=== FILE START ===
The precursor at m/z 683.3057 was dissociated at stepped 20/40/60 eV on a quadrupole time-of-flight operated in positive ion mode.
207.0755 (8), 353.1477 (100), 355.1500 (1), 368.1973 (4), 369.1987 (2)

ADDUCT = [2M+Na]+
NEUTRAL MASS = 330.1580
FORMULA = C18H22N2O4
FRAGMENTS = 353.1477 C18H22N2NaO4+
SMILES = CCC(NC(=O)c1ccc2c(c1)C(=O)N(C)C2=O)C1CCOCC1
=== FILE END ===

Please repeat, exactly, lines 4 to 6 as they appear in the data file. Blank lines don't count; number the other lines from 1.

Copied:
NEUTRAL MASS = 330.1580
FORMULA = C18H22N2O4
FRAGMENTS = 353.1477 C18H22N2NaO4+